The annual Jamboree for Texas tree climbers is coming to Austin again next spring. If you haven’t been before you should come! Two action-packed, tree-climbing days will culminate to yield the 2012 Champion who’ll earn the right to represent our state/chapter in the international championships in Portland, Oregon next summer. (keep reading…)
July 4, 2011
Most planted trees in the Austin area are container grown trees. Most container grown trees develop girdling roots. If you’ve planted a tree, there is a good chance this is going to be an issue for your tree. Girdling roots are a serious problem. The end result is the tree literally choking itself. Tree death is the typical result from severely girdling roots. Even if your tree is lucky enough to survive, overall health and vigor will be poor. Behind construction and weed-n-feed damage, this is probably the third most prevalent and serious tree issue I run into out in the field (especially for transplanted trees). The picture to the left shows a typical looking girdling root. Keep in mind these aren’t always visible from surface level. Sometimes you have to dig down to find them.
June 19, 2011
Be careful before you remove a tree in your yard if you live in Austin. Many of the trees in Austin are protected. Possibly even some in your yard! The city’s tree protection ordinance is somewhat complicated. Here is some info to get you started.
- In residential settings, trees 19″DBH (diameter at breast height, approx 4.5′) and larger are protected
- In commercial settings, trees 8″DBH and larger are protected
- Trees 24″and larger are classified with heritage status
- Removing or pruning out more than 25% of the canopy of a protected tree requires a permit
June 13, 2011
The city of Austin is very demanding that you do not impact what is defined as 1/2 of any heritage tree’s critical root zone (CRZ) during construction and development processes. And, rightly so. If you are building around a tree and expect it to live, rooting area needs to be preserved. Unfortunately, sometimes the city’s CRZ protection requirements can really restrict design ideas and site use. During one particular project I worked on with David Carroll with LZT Architects, the design successfully avoided breeching the 1/2 CRZ of a heritage tree, however, the contractors needed a few feet of access around the edge of the new building. The problem was the design built right up against the 1/2 CRZ, which meant workers would need to work on top of the 1/2 CRZ;this is a no-no. To mitigate the access problems, the builder put down a stage of CRZ ground protection. This consisted of an 8″layer of mulch directly on the natural grade with a stage made of 2×4 sleepers attached to plywood. This stage effectively buffers foot traffic from the root zone to protect the tree and allow workers to do their job.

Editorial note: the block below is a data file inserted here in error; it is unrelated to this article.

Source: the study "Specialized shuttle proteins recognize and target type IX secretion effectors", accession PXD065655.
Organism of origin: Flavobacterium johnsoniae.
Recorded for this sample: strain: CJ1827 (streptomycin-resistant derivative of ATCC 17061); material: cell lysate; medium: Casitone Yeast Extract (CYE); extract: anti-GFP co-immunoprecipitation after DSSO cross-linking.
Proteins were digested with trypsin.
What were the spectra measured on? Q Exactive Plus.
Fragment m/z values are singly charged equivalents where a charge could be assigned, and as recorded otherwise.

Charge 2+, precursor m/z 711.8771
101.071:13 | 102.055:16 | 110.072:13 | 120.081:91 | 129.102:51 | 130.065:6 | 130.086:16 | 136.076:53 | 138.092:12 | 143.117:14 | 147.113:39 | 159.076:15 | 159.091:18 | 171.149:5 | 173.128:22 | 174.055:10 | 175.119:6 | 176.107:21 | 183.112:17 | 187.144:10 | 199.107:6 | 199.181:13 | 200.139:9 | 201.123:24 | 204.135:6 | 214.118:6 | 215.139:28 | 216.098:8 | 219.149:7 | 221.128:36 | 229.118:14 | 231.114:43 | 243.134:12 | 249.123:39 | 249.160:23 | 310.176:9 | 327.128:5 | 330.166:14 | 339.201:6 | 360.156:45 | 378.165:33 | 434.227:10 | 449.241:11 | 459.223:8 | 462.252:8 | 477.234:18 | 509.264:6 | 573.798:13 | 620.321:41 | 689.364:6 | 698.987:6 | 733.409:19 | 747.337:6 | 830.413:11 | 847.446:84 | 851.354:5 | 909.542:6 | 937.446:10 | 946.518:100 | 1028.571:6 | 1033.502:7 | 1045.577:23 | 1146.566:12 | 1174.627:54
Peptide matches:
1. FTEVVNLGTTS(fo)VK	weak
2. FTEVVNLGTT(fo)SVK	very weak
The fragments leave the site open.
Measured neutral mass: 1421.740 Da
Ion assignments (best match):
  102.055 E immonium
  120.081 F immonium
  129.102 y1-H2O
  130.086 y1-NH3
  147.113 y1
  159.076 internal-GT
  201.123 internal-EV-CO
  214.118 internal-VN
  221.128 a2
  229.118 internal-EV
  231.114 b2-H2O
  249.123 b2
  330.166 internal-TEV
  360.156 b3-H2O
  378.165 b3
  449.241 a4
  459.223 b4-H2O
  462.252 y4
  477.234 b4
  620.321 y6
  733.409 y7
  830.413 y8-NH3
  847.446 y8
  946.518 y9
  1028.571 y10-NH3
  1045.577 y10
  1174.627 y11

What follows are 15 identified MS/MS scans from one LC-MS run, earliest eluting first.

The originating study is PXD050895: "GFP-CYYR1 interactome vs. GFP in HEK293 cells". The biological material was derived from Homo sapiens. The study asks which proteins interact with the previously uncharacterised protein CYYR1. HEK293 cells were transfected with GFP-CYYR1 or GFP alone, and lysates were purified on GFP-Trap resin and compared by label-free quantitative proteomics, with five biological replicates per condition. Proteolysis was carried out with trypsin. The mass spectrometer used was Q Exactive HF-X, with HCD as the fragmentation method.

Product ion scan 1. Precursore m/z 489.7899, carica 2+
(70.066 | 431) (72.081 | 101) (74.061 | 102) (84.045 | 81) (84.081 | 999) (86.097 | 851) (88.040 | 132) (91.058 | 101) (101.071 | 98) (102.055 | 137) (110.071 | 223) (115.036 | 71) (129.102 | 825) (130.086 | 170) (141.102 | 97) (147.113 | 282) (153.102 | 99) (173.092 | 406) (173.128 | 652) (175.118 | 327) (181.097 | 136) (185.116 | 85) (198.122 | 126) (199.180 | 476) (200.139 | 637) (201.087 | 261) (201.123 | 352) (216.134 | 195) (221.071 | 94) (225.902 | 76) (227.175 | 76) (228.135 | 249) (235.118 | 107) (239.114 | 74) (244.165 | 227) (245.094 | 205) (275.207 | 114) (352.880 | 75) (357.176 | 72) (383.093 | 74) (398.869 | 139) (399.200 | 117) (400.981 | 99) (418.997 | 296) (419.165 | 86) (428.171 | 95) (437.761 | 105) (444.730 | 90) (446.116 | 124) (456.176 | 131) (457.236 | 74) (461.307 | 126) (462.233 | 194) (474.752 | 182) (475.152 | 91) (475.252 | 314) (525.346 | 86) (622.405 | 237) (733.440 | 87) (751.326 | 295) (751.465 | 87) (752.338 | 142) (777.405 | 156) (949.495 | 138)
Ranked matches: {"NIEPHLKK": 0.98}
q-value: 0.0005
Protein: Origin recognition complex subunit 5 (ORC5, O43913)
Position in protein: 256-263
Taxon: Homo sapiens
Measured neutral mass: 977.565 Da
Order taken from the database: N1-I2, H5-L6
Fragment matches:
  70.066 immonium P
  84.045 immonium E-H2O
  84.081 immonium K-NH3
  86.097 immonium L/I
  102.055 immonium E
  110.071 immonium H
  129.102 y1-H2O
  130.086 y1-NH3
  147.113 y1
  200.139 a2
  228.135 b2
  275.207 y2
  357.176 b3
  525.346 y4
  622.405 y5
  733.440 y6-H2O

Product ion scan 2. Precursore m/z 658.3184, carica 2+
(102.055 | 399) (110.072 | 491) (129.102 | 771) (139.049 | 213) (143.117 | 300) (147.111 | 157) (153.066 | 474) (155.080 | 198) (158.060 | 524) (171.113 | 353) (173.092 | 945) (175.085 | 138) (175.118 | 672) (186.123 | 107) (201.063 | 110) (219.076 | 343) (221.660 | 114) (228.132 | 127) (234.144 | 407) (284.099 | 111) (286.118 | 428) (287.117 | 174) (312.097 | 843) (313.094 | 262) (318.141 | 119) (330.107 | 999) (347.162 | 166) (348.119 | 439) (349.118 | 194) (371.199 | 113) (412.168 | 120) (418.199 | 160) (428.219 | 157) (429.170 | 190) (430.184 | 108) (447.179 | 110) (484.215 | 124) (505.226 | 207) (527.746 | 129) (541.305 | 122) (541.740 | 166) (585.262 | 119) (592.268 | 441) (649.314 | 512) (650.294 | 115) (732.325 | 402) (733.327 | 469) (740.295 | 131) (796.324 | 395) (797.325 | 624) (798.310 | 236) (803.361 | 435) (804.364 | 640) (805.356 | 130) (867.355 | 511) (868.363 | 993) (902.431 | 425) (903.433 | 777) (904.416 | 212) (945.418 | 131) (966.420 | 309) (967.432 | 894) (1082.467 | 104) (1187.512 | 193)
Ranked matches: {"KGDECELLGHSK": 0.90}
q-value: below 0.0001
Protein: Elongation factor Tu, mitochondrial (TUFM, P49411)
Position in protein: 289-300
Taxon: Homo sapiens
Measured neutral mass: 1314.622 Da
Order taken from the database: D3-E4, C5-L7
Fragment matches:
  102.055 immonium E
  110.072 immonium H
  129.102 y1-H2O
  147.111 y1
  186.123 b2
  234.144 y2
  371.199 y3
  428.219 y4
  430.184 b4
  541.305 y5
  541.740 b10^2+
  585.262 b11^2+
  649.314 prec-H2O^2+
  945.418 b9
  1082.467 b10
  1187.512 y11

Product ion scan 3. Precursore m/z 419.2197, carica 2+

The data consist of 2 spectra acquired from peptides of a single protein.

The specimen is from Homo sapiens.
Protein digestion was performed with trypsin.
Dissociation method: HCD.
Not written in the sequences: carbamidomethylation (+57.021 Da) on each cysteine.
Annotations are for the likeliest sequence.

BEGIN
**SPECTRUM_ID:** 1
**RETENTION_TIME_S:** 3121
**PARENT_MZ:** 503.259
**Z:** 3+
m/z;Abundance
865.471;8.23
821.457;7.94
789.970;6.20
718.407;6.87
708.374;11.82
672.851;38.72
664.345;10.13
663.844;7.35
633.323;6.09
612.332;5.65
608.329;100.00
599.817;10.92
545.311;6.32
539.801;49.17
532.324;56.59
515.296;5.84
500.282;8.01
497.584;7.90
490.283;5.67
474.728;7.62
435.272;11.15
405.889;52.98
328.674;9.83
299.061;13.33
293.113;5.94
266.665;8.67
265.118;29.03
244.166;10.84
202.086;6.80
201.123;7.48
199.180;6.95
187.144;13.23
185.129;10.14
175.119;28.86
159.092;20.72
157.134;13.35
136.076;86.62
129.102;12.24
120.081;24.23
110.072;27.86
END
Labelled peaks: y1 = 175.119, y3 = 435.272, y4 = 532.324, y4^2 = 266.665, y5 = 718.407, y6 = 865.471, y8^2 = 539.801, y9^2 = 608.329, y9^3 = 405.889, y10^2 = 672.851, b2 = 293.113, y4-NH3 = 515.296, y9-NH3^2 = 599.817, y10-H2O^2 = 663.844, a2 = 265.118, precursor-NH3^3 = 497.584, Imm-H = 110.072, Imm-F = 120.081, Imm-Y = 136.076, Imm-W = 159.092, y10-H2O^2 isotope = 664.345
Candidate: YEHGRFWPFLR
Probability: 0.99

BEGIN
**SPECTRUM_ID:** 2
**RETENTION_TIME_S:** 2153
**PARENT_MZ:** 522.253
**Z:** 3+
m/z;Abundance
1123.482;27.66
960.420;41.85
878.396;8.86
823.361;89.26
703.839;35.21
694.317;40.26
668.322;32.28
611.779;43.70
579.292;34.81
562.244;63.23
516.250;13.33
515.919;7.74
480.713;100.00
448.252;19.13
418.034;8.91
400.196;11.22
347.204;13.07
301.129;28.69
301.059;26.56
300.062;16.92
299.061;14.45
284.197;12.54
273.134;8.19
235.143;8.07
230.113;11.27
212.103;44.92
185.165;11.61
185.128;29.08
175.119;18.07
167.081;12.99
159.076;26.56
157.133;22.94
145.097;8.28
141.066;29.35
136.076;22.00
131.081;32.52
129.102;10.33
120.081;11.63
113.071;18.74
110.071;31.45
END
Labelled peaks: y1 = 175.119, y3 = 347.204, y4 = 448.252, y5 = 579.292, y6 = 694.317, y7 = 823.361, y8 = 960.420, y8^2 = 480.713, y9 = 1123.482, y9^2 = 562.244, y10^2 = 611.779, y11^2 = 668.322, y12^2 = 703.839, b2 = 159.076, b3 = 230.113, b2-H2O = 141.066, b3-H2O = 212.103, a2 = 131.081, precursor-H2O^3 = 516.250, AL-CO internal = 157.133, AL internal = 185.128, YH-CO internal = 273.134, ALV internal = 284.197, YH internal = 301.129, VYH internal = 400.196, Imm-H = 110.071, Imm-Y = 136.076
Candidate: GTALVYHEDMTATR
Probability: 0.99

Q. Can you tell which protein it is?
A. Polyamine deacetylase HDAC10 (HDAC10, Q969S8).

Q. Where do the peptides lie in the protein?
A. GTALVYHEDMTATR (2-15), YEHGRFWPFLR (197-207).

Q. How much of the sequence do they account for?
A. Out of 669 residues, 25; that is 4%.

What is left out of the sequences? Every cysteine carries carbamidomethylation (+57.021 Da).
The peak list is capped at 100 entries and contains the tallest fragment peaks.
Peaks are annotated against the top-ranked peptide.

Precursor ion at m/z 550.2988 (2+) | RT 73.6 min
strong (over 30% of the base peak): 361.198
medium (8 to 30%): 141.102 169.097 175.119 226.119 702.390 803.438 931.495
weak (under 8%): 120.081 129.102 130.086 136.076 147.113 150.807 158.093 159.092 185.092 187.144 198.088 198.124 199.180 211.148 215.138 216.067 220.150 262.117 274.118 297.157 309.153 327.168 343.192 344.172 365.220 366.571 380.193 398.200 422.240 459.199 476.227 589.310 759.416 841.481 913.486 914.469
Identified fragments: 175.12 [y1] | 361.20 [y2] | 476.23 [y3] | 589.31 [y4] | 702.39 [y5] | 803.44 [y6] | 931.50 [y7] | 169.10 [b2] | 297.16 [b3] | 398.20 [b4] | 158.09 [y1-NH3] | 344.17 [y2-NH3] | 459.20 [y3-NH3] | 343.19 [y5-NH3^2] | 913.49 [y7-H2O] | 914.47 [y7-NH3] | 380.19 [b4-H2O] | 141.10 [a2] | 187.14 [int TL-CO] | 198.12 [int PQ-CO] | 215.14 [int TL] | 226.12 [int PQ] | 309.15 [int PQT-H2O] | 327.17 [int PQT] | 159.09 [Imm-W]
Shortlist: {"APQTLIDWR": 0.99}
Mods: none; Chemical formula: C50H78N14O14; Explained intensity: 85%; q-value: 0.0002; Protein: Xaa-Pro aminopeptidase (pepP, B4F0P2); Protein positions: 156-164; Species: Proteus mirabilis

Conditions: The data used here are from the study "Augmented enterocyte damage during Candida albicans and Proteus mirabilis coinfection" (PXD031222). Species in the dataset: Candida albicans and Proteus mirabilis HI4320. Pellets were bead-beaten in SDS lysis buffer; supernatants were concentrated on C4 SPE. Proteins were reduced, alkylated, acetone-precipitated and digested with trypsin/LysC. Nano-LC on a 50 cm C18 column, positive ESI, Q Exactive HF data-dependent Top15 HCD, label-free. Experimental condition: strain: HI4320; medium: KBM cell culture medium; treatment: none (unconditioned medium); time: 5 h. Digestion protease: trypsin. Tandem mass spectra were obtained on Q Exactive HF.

Here is a pdf of the stage sketch
April 27, 2011
Cypress trees are my personal favorite group of conifers. The five cypress trees I’ll discuss here are very different in appearance. I see a lot of amateur gardeners try to identify conifers based on leaf type, but this doesn’t work. It’s the seeds that give them away. There are two genera of the cypress family that do well in central Texas that I’ll be discussing in this article: Cupressus (Arizona, Italian and Leyland) and Taxodium (Bald and Montezuma). The two groups have very different foliage. Cupressus have scale like foliage much like most junipers and Taxodium have (keep reading…)